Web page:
Turkey remains among the favorite countries for Afghanistan in terms of foreign policy, the country's foreign minister nominee told parliament Monday.
Explaining his foreign policy strategies to the lower house of parliament ahead of a vote of confidence, Mohammad Haneef Atmar said Afghanistan would avoid getting caught in conflicts among regional countries. He said Afghanistan seeks a balance in ties with its neighbors, particularly with countries that are at odds with each other, while Turkey remains among the favorable countries.
Although they are located nearly 3,000 kilometers apart, Afghanistan and Turkey enjoy close ties dating back to the early years of the Republic of Turkey.
Turkey was the first country to open a diplomatic mission in Kabul in 1921 and both Muslim-majority countries maintain deep cultural ties, dating back to the Turkic rule of Afghanistan up to the 12th century.
Atmar added that Kabul's top priority in foreign policy is to garner international support for ending the war and ensuring a dignified and enduring peace in the country.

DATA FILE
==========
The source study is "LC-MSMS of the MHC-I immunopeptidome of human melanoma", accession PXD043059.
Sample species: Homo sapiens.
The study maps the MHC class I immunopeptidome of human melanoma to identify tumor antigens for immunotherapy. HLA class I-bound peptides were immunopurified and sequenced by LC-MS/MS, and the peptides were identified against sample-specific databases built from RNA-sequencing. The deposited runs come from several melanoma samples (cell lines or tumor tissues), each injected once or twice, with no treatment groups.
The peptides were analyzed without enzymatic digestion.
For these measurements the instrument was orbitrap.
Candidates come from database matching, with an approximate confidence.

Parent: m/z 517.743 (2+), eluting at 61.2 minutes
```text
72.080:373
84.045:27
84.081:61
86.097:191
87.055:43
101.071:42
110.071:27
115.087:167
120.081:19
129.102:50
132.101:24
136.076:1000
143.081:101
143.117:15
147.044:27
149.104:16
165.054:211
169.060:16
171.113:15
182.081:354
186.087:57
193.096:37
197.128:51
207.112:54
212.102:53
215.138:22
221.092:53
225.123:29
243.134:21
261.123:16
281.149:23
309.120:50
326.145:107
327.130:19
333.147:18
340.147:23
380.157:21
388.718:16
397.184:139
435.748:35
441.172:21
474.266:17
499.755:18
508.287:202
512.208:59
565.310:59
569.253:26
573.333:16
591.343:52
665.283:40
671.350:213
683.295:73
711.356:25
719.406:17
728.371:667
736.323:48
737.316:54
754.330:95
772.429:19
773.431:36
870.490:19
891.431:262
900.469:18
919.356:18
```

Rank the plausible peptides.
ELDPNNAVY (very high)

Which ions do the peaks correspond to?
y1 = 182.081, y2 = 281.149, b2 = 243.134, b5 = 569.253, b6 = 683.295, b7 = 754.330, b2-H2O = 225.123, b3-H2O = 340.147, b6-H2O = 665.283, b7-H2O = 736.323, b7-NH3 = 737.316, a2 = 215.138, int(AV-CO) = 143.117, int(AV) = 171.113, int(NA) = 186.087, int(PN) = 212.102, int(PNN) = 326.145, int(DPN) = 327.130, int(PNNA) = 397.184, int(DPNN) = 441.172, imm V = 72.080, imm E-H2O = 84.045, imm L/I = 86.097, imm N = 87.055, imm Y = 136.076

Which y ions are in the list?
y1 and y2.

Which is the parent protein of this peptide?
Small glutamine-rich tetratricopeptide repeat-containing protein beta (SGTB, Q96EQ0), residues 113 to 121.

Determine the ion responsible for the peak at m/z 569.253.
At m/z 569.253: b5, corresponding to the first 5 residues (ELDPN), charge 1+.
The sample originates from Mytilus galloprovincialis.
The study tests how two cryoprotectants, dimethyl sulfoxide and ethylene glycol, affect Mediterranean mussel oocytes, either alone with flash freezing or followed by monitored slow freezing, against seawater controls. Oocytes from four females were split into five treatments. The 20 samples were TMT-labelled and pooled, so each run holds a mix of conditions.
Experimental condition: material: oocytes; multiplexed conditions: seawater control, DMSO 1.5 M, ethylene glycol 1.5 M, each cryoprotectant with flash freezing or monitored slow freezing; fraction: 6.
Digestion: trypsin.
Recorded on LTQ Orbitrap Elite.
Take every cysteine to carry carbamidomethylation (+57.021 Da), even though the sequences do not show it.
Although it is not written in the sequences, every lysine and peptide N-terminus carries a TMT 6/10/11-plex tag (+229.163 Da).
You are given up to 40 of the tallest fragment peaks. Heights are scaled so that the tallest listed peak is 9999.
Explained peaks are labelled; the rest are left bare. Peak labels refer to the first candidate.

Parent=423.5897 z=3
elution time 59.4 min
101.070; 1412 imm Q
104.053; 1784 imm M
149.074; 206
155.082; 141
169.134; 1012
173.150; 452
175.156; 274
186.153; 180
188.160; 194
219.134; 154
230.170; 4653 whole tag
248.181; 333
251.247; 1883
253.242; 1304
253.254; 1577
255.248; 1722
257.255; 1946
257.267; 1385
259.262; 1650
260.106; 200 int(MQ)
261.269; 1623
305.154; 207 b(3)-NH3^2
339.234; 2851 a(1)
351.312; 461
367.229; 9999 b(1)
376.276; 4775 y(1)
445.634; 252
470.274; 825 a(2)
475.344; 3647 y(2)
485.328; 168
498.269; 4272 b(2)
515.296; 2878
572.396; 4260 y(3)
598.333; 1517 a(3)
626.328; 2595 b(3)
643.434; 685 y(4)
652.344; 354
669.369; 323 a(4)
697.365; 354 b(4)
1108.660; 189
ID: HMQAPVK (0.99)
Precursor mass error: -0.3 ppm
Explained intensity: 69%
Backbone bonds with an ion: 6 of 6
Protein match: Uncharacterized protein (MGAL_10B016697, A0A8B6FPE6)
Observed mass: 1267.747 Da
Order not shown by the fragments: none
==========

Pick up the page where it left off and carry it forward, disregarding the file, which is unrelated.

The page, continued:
"The only way to ensure peace in Afghanistan is maintaining the Islamic Republic system ... the independence, national sovereignty and national unity in the country will not be compromised under any circumstances," said Atmar.
The Lower House will vote on the fate of the foreign minister in a session later this month.
On Sept. 12, intra-Afghan peace talks between the Kabul government and the Taliban were launched in the Qatari capital, Doha. The two sides are yet to reach an agreement on the agenda of the negotiations and a conflict resolution mechanism before the formal resumption of talks.
The U.S. signed an agreement with the Taliban in February to promote a negotiated end to the 19-year-old conflict and talks between the insurgents and the U.S.-backed government began later on but have yet to yield any major breakthrough. In fact, the violence within the country still continues.
On Sunday, Afghanistan issued a list of at least 1,100 insurgents killed in ongoing clashes during the past 25 days.
According to the Interior Ministry, scores of key Taliban commanders and foreign militants have been killed by Afghan forces in this period, in response to assaults by the insurgents, particularly in the restive southern Helmand and Kandahar provinces.
The ministry's spokesman Tariq Arian told a press conference that among the insurgents killed in counterterrorism operations, at least 152 were from Pakistan.
"Seventy Taliban commanders have been killed in Helmand and Kandahar in Afghan forces' operations in the past 25 days," he said, adding that each militant commander led dozens of strong groups of fighters. The ministry did not share figures on casualties sustained by the Afghan security forces in this period.
The Taliban has yet to comment on the statement.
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